American RadioWorks |
(Photos: Franklin D. Roosevelt Presidential Library)

The First Family of Radio

When Franklin D. Roosevelt was elected president in 1932, he and first lady Eleanor Roosevelt both used the new medium of radio to reach into American homes like never before. They rallied the nation to combat the Great Depression and fight fascism. The Roosevelts forged an uncommonly personal relationship with the people. This documentary explores how FDR and ER's use of radio revolutionized the way Americans relate to the White House and its occupants.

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American RadioWorks |
(Photos: Franklin D. Roosevelt Presidential Library)

The First Family of Radio

When Franklin D. Roosevelt was elected president in 1932, he and first lady Eleanor Roosevelt both used the new medium of radio to reach into American homes like never before. They rallied the nation to combat the Great Depression and fight fascism. The Roosevelts forged an uncommonly personal relationship with the people. This documentary explores how FDR and ER's use of radio revolutionized the way Americans relate to the White House and its occupants.

Recent Posts

  • 11.17.14

    The Utility of a PhD

    Humanities professors at colleges and universities are re-thinking what it means to offer a PhD. The old model is proving unsustainable. It takes an average nine years to get a doctorate, but less than 60 percent of PhDs are finding tenure-track teaching jobs. This week, we look at a new report recommending academics view doctoral programs in a new light.
  • 11.10.14

    Radio: FDR’s ‘Natural Gift’

    President Franklin D. Roosevelt was a radio natural. He spoke in a confident, informal way, using simple words and phrases that were easy to grasp.
  • 11.12.14

    The Roosevelts as a political team

    Eleanor and Franklin Roosevelt were not the first White House couple to act as political partners, but they were the first to do so in such a public fashion.
  • 11.10.14

    Radio: The Internet of the 1930s

    Some predicted radio would be a powerful force for democratizing information and spreading knowledge to a vast population previously separated by geography or income. But the new technology also raised anxieties.

Back to The Data

Office of

Madeleine Bordallo


Total cost of 7 office trips: $13,281.62


Trips by Madeleine Bordallo
Total cost of congressperson's 5 trips: $10,800.16

Destination: TEL AVIV, JERUSALEM, NORTHERN ISRAEL
Sponsor: American Israel Education Foundation
Purpose: EDUCATION MISSION
Date: Aug 2, 2003 (8 days)
Expense: $6,599.15
source

Destination: WASHINGTON, D.C.-FLORIDA
Sponsor: General Federation of Women's Clubs
Purpose: GUEST SPEAKER FOR 113TH ANNUAL CONVENTION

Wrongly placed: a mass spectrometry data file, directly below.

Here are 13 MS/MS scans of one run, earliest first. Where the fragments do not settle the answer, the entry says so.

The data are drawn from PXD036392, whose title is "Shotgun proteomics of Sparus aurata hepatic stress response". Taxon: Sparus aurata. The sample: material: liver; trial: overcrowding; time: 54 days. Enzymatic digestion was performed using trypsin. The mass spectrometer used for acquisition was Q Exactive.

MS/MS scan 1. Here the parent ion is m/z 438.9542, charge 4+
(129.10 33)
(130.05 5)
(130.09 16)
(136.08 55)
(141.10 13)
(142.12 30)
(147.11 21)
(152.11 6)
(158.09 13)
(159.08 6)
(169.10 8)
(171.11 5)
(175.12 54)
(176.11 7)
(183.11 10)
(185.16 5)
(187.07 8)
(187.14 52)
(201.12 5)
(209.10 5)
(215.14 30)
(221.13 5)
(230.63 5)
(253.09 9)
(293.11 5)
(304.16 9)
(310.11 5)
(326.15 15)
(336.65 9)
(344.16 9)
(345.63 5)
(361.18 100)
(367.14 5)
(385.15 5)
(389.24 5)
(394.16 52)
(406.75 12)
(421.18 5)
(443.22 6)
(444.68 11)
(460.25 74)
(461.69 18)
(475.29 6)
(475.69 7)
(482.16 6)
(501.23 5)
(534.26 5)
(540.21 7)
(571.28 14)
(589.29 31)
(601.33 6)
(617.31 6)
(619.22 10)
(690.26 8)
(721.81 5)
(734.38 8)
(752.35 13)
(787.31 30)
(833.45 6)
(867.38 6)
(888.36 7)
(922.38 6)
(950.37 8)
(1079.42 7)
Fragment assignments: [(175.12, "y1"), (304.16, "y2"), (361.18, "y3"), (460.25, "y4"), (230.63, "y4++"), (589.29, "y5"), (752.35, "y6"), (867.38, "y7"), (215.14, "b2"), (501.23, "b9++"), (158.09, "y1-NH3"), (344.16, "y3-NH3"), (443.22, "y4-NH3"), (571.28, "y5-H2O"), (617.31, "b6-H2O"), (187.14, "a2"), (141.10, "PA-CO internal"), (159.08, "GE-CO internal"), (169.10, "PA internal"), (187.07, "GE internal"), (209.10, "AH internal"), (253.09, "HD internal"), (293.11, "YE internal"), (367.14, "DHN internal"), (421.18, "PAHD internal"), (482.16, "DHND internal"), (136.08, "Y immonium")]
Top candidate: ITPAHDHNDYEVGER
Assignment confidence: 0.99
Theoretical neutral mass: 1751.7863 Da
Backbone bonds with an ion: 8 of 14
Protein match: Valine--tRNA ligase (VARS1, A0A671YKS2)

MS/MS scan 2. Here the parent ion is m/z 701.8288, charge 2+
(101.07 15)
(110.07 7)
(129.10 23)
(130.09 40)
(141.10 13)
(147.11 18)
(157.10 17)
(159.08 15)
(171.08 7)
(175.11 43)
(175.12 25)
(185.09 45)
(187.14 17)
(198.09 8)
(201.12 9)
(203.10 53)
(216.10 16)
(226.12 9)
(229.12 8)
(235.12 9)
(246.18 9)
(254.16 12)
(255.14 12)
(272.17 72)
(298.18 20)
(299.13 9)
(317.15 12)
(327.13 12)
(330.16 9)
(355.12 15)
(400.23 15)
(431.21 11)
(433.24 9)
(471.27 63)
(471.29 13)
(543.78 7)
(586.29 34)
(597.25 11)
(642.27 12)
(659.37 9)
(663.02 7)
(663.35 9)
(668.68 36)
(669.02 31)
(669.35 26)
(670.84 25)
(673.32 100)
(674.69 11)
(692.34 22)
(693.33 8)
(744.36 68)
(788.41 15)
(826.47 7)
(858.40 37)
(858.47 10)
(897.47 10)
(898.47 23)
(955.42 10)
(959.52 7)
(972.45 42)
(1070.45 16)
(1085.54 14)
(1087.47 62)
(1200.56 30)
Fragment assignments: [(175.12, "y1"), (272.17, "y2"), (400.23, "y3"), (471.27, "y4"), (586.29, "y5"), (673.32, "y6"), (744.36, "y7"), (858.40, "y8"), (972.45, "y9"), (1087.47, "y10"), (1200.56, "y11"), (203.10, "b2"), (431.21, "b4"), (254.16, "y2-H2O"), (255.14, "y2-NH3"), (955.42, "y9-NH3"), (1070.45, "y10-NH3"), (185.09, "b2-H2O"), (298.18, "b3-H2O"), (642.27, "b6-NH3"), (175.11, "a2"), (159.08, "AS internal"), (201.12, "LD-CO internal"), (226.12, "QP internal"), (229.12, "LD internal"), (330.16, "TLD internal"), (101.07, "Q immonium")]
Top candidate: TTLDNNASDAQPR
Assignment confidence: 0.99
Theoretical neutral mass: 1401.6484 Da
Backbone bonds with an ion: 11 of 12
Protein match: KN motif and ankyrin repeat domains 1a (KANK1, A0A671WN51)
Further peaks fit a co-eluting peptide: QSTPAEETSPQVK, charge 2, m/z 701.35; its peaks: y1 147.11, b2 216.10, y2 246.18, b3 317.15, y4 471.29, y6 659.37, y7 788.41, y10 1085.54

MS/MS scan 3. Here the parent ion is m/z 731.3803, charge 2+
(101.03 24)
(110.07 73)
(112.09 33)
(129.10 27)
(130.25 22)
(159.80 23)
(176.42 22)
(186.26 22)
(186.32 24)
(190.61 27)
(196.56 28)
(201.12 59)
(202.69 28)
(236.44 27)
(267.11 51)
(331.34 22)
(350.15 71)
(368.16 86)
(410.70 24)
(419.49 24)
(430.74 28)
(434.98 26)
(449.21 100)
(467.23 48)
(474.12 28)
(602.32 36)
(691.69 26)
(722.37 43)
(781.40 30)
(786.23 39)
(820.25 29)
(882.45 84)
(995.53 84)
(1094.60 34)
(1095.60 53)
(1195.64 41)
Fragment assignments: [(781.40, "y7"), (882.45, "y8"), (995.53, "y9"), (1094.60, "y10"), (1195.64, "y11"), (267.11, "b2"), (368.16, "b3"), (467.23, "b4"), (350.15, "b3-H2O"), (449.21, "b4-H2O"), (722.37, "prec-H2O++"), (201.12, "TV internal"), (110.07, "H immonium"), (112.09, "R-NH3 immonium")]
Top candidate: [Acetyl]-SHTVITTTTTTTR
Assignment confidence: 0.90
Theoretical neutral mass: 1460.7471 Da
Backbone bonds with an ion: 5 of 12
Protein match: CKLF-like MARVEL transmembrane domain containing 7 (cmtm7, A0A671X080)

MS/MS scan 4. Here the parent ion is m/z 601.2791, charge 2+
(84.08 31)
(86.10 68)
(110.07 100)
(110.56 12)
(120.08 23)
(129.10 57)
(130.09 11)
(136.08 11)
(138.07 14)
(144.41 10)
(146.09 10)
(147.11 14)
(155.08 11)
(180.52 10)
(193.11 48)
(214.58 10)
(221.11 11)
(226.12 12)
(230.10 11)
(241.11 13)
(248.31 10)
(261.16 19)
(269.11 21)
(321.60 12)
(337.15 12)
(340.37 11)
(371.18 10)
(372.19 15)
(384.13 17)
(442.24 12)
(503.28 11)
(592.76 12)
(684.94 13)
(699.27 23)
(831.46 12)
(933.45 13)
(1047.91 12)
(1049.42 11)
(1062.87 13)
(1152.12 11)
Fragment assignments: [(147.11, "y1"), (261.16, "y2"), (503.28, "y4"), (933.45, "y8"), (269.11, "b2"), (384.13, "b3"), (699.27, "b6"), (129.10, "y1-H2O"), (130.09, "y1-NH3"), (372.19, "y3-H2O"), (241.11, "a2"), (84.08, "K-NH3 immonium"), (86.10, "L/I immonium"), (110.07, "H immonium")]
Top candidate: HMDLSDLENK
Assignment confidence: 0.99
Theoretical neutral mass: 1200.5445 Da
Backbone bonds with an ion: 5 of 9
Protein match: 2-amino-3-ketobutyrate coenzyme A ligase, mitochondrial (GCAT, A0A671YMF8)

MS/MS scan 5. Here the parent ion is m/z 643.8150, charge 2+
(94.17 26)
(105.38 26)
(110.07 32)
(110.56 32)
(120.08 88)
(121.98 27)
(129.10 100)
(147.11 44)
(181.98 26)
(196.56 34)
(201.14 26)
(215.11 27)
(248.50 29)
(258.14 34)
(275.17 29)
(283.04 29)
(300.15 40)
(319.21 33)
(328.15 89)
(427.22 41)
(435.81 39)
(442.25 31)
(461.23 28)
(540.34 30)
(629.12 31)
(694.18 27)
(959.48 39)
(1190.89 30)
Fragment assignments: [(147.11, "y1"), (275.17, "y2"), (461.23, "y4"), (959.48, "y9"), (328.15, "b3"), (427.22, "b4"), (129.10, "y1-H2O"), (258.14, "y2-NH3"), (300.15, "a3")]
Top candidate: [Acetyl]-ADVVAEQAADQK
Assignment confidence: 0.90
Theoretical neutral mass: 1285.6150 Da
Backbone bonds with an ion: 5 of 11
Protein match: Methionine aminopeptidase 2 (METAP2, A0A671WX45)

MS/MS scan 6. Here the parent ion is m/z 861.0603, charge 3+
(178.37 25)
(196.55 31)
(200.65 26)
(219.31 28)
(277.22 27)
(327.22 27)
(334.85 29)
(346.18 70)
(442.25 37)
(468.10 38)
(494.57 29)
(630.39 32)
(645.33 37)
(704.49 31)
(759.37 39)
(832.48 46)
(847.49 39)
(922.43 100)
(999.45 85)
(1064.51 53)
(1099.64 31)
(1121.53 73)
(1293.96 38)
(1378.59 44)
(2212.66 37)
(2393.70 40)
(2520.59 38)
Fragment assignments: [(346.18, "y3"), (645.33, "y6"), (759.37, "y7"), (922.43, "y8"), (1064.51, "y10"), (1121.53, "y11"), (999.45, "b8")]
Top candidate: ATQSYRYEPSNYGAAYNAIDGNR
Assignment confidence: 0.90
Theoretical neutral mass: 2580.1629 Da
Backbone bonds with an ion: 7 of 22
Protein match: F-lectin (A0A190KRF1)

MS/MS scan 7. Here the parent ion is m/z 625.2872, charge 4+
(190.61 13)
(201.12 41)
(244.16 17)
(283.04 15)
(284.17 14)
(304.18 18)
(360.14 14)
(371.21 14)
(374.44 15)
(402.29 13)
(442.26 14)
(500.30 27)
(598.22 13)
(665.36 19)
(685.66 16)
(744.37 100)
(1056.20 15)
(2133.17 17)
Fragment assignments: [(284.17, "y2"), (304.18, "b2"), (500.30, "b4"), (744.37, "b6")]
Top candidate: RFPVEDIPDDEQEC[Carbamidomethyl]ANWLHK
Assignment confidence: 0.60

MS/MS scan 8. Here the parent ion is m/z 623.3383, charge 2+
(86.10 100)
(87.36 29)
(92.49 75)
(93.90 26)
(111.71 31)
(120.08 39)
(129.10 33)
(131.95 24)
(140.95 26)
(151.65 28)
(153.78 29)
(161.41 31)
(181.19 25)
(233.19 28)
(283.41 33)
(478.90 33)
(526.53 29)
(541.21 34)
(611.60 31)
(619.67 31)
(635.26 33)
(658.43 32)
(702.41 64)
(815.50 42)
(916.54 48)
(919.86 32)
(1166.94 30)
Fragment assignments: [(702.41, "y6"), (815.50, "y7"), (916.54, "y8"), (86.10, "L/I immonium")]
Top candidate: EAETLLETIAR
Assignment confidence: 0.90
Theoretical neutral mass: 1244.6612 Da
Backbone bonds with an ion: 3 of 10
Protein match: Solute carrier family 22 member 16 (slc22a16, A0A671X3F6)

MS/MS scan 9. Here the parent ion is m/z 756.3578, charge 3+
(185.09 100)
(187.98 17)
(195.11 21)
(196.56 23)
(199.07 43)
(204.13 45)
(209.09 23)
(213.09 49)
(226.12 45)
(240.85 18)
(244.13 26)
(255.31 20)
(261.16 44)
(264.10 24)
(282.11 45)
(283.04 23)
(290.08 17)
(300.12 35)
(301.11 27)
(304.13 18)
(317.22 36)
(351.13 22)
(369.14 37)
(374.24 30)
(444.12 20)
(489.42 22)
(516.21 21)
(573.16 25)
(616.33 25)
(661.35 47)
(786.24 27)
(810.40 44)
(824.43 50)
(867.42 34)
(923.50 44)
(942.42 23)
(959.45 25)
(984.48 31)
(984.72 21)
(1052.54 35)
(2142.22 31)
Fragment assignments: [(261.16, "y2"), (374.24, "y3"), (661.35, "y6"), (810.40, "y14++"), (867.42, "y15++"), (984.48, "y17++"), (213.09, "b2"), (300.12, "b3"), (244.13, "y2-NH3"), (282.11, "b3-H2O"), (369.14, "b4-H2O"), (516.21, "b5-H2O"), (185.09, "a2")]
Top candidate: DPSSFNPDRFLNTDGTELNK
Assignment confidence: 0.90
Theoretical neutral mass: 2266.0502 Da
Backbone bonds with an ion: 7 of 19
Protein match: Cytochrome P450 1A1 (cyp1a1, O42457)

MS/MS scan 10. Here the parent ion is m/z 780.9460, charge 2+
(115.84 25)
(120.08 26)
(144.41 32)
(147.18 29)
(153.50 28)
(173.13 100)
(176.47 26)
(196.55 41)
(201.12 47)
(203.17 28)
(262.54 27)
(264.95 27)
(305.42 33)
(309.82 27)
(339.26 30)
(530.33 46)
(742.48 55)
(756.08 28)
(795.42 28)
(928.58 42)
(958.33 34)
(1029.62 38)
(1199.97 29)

Date: Jun 26, 2004 (2 days)
Expense: $589.14
source

Destination: TOKYO, NARITA
Sponsor: Japan-US Friendship Commission
Purpose: LEP MEETINGS BETWEEN MEMBERS OF CONGRESS AND THE JAPANESE DIET ON TOPICS INCLUDING POLITICAL ELECTIONS, FOREIGN AFFAIRS, SECURITY ISSUES AND ECONOMICS
Date: Nov 9, 2004 (2 days)
Expense: $1,911.41
source

Destination: Washington, D.C., Raleigh, NC
Sponsor: General Federation of Women's Clubs of North Carolina
Purpose: To give a speech to the annual GFWC of North Carolina convention on women's issues in Congress
Date: Apr 20, 2005 (1 day)
Expense: $308.40
source

Destination: HOUSTON-CHICAGO; CHICAGO-WASHINGTON, D.C.
Sponsor: American Legacy Foundation
Purpose: A MINORITY HEALTH SUMMIT THAT HIGHLIGHTED IMPORTANT HEALTH ISSUES FACING MINORITY COMMUNITIES TODAY
Date: Jul 22, 2005 (2 days)
Expense: $1,392.06
source


Congressional staff traveling under the office of Madeleine Bordallo

Frances Diaz
Christopher Grillo



American RadioWorks |
(Photos: Franklin D. Roosevelt Presidential Library)

The First Family of Radio

When Franklin D. Roosevelt was elected president in 1932, he and first lady Eleanor Roosevelt both used the new medium of radio to reach into American homes like never before. They rallied the nation to combat the Great Depression and fight fascism. The Roosevelts forged an uncommonly personal relationship with the people. This documentary explores how FDR and ER's use of radio revolutionized the way Americans relate to the White House and its occupants.

Recent Posts

  • 11.17.14

    The Utility of a PhD

    Humanities professors at colleges and universities are re-thinking what it means to offer a PhD. The old model is proving unsustainable. It takes an average nine years to get a doctorate, but less than 60 percent of PhDs are finding tenure-track teaching jobs. This week, we look at a new report recommending academics view doctoral programs in a new light.
  • 11.10.14

    Radio: FDR’s ‘Natural Gift’

    President Franklin D. Roosevelt was a radio natural. He spoke in a confident, informal way, using simple words and phrases that were easy to grasp.
  • 11.12.14

    The Roosevelts as a political team

    Eleanor and Franklin Roosevelt were not the first White House couple to act as political partners, but they were the first to do so in such a public fashion.
  • 11.10.14

    Radio: The Internet of the 1930s

    Some predicted radio would be a powerful force for democratizing information and spreading knowledge to a vast population previously separated by geography or income. But the new technology also raised anxieties.